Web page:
Unlike a lot of downtown Austin developments that kick around in a state of limbo for what feels like a million years before turning dirt, the Texas Facilities Commission isn’t screwing around. Commission documents from earlier this month indicate that construction on the underground parking garage component of the Capitol Complex Master Plan’s Texas Mall project will begin by June 2019, but we won’t have to wait that long for visible evidence that the plan is moving forward. For anyone relying on access to Congress Avenue between 16th Street and Martin Luther King Jr. Boulevard for your daily commute, be advised you’ll need to come up with a new route:
Construction Update: Traffic on 16th, 17th, and 18th between San Jacinto and Colorado will be managed to provide access for employees, deliveries, and visitors to the Capitol Complex. Through traffic will not be allowed.
— Texas Facilities Commission Site
For the hard hat set, the shutdown is going to be epic:
“[The] construction contract period is projected for a term of 1,060 calendar days.”
— Texas Facilities Commission Contractor Solicitation, July 6, 2018
That’s a three-year work schedule that takes the project into June 2022, and that period does not include future work on a fourth block of the Texas Mall. The section of Congress Avenue between 15th and 16th Streets doesn’t get addressed until Phase 2 of the Capitol Complex project.
Officially known as Package 6 of Phase 1, the Texas Mall is, for pedestrians, the most visually prominent part of the massive Texas Capitol Complex project, a makeover of eight city blocks that also includes the construction of two office towers totalling one million square feet. TOWERS has previously reported on the office buildings planned as part of the project, known as 1801 Congress Avenue and 1601 Congress Avenue. The 1801 Congress Avenue building will allegedly be named for President George H. W. Bush, and the parking lot currently located on the site was closed earlier this week to begin excavation, per the Facilities Commission.
The mall itself, with the underground parking garage, comes with a price tag of up to $65.35 million. Project architect Page Southerland Page Inc. completed concept designs in September 2017 and is currently hard at work on construction documents. The Facilities Commission expects to have a construction manager under contract by October — and during the eight months that follow, the construction manager will assist architects and engineers with planning on the final documents.
The Facilities Commission split Phase 1 of the Capitol Complex expansion into six projects, or packages, but coordinated integration between the projects is essential. Roughly one-third of the underground parking complex, for instance, will be constructed below the future office tower being built opposite the Bullock Texas State History Museum.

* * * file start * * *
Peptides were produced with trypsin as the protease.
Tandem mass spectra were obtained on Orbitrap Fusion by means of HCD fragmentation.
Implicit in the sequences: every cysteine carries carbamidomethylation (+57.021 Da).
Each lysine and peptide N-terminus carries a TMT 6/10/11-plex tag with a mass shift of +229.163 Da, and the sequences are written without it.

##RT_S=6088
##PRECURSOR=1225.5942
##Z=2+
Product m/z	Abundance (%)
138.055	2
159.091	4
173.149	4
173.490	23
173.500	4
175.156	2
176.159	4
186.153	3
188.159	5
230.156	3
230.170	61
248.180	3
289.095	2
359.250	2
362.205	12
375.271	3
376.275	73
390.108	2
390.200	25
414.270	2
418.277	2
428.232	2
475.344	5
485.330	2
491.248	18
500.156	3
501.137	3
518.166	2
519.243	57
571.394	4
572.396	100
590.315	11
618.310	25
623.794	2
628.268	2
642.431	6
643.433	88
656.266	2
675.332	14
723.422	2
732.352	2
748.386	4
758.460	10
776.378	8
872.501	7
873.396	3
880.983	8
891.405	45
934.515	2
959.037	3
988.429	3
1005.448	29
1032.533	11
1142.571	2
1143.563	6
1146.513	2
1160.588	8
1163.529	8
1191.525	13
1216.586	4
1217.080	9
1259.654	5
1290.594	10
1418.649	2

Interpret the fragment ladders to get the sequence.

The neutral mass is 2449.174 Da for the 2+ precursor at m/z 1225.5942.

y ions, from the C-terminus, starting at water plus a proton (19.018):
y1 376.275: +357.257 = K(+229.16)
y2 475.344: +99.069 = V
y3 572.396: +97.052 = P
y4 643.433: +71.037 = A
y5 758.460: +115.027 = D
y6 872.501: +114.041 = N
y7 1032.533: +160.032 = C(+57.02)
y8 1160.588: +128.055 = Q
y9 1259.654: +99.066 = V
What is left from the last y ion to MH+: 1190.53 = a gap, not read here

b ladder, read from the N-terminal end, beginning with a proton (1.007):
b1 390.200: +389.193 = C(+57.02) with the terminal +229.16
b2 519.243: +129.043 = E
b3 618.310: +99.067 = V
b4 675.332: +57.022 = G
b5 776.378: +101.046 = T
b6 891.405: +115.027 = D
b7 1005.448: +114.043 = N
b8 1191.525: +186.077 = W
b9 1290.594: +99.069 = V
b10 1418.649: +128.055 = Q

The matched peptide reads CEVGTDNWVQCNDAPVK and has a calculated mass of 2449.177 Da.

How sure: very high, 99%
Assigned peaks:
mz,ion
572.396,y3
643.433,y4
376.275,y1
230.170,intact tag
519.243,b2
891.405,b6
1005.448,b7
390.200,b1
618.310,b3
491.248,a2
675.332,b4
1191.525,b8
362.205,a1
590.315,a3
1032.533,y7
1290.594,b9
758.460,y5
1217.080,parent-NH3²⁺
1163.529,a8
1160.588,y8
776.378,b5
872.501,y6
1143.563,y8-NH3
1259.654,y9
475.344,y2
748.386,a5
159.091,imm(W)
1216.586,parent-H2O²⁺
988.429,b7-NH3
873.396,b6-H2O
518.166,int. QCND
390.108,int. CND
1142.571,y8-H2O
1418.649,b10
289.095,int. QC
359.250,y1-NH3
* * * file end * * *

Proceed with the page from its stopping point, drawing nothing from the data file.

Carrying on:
The Texas Mall, as envisioned, will be a landscaped, pedestrian-oriented civic event space that will serve as a cultural gateway to the Texas Capitol. It will reinvent that section of Congress Avenue, the Capitol’s north axis, by making a more attractive connection between the Capitol and Texas State History Museum / Blanton Art Museum.
The mall will have broad, open lawns with double rows of oak trees to frame the view of the Capitol. The lawns will be framed with paved walkways that crisscross and connect present and future buildings. There will also be an amphitheater in front of 1801 Congress Avenue, the future tower with the wavy facade:
“Nestled between the trees will be opportunities for small sitting areas, and potential play areas for children and families.”
— Page project narrative
While it is hoped that the mall will be an attraction for public gatherings, the lion’s share of infrastructure is going to be contained within one ginormous 4,400-vehicle parking garage. This subterranean man-made cavern will have five levels of parking. Because the site is uneven, the north end will reach two levels lower than the south end.
The majority of this space will be reserved for state employees, but there will be two levels of parking on the end for public parking. During non-office hours, the public parking area can be expanded. There will be entrance ramps to the underground structure for state employees at the east and west sides of the mall on 17th Street, and just south of 17th Street, a food truck area is to be located by the west side of the mall. A third access point to the garage will be located on Brazos Street, this one primarily for the public.
As parking structures go, this one is so massive it seems like the Facilities Commission is missing an opportunity to license the naming rights. Maybe Austinites would be interested in a contest to give it an appropriately Bunyanesque nickname? Of course, as required by any domain for human gophers, there will be vertical portals scattered throughout the parking cave for pedestrians intent on reaching the surface — the engineers actually labeled them “pop-ups,” one of which is visible on the right side of the rendering below:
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